You don’t have to go to New Orleans to have a Crawfish Boil. You can do it with freshly-caught crawfish right here in Sacramento.
I love seafood. I love trying new recipes. So, when I saw the sign for Kelly’s Crawfish at the Sunday farmers’ market, I made a v-line. I had read about crawfish boils. They are always described in happy detail as one of those “must” culinary adventures. Indeed, in the tales I’ve read, the boil seems to be half as much fun as the eating itself.
So, in my quest for the next big food escapade, I traded $7 for a few pounds of wriggling, pinching crawfish. Fisherman Kelly Hutson bestowed a few words of crawfish wisdom upon me as he handed over my fidgeting package. “Add lemongrass,” he suggested.
I took the neon blue bag from him and held my crawfish at arms’ length. “Of course they can’t escape,” I told myself.
As if reading my mind, Kelly tossed one last bit of advice in my direction. “When you get to your car, lay your other groceries on top of them. That will ensure they don’t crawl out,” he said.
Feeling utterly reassured, I made haste to get my little critters safely home to my cool refrigerator. Next, I began researching recipes for what would be my first-ever crawfish boil that night. With two hands, I guided My New Orleans
off the bookshelf. Written by James Beard award-winning chef John Besh, this book is more than a cookbook. It’s a storybook for people who love food. Heavy, glossy, and oozing with edible photographs, My New Orleans
conveys professionalism with every word, every image, every carefully-chosen recipe. I knew I could not fail with this book as my guide.
Yet, under the recipe for Crawfish Boil, the spice list merely read “1 package Zatarain’s Crab Boil spices.” Nooo! This would never do! Then I read further, “Secrets of the boil: What makes it yours are the ingredients you add.” Okay—so he doesn’t want to reveal his secret spice recipe. The man owns a restaurant. I can understand that. But as I read on, I finally found what I was looking for: “Foundations of the crawfish boil: cayenne, salt, and a mix of coriander, allspice, mustard seed, and black pepper.”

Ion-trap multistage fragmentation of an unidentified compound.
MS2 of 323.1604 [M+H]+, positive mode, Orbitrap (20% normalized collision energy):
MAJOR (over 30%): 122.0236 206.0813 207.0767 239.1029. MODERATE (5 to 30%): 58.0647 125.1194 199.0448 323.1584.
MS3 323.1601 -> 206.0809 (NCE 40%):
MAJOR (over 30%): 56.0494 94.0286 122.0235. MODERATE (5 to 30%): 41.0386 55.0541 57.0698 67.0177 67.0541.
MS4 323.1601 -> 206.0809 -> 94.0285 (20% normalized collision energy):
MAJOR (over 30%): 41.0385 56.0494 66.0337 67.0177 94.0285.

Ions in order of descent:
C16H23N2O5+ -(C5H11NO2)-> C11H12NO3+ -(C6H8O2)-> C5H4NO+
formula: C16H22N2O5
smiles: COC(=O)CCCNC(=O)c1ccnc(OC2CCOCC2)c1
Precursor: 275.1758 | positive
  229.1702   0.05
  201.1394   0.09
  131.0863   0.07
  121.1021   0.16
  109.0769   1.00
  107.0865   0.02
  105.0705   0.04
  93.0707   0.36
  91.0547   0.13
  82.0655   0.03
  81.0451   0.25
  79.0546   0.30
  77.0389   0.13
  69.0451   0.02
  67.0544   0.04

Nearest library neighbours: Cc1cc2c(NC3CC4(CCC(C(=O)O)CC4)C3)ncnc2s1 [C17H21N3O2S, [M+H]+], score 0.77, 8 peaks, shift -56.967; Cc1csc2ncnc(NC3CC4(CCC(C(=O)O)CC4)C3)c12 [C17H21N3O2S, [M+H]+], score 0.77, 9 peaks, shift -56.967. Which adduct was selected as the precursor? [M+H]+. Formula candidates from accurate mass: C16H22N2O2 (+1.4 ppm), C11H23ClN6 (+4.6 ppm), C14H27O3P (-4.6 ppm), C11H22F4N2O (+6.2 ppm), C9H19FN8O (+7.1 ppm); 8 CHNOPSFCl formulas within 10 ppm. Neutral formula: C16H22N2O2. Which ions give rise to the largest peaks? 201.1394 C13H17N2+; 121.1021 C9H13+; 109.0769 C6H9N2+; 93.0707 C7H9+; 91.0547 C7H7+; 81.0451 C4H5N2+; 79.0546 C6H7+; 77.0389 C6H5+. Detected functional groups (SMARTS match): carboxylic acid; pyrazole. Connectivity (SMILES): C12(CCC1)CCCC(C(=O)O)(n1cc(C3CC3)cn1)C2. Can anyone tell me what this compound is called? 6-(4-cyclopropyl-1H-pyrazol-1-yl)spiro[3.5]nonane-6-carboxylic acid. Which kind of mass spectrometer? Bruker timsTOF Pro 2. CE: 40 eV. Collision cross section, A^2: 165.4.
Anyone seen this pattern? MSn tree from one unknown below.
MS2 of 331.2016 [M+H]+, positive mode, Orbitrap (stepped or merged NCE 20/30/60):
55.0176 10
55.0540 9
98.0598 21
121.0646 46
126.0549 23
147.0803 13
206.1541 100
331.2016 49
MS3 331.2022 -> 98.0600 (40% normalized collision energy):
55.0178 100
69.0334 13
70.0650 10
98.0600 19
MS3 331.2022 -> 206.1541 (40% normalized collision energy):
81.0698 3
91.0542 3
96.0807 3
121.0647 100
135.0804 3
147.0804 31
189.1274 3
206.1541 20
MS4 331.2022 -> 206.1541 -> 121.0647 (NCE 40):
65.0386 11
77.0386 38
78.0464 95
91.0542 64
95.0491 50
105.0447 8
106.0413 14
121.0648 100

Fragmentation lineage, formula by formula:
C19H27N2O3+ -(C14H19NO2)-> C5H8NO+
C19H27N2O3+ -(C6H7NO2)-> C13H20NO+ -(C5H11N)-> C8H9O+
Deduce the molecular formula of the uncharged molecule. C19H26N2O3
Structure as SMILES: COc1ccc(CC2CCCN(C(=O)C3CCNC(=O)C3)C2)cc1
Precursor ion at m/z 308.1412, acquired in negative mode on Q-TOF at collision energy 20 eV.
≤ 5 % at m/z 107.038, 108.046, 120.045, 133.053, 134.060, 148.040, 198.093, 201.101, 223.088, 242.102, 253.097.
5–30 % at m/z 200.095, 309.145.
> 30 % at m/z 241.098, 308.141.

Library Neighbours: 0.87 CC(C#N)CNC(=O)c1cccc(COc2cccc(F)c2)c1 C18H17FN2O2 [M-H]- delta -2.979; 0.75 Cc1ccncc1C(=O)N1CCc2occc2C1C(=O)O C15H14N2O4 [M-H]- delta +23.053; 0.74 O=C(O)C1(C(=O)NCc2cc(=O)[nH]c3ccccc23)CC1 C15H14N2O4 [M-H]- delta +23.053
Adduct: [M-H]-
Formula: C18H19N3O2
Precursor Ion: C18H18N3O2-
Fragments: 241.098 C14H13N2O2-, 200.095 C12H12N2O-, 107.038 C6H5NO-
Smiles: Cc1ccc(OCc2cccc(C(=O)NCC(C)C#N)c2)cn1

Bingo! Now I was ready! I prepped all my ingredients, fired up the grill, and had my stock simmering as our guests arrived. Within minutes of their arrival, the heady scent of spices lifted through the air. Our tummies rumbled.
“I’m going to check the stock,” I said. As soon as my feet hit the ground, I noticed everyone was following. All the stories I had read were right—a crawfish boil was an event! Eyes peered anxiously over my shoulder as I first lifted the lid to the grill, then the lid to the bubbling pot. “Oohs
” and “ahhs
” were uttered at the site of mere boiling water as the thickly spiced brew introduced itself to our noses.
Into the water went giant chunks of potato, corn, and carrot. As it boiled, we drank beers, but we were drunk on the smells coming from the grill, growing with force by the minute.
Now it was time for my crawling crawfish to meet their fate. The bag in my fridge was still wriggling. I cracked the seal, poured scampering crustaceans into a metal bowl, lifted the lid to their bubbling cauldron, and zoop!—in they plopped. One push of the spoon to sink them deeper into the watery depths, and clap!—I slammed the lid down, trapping all the heat in with them.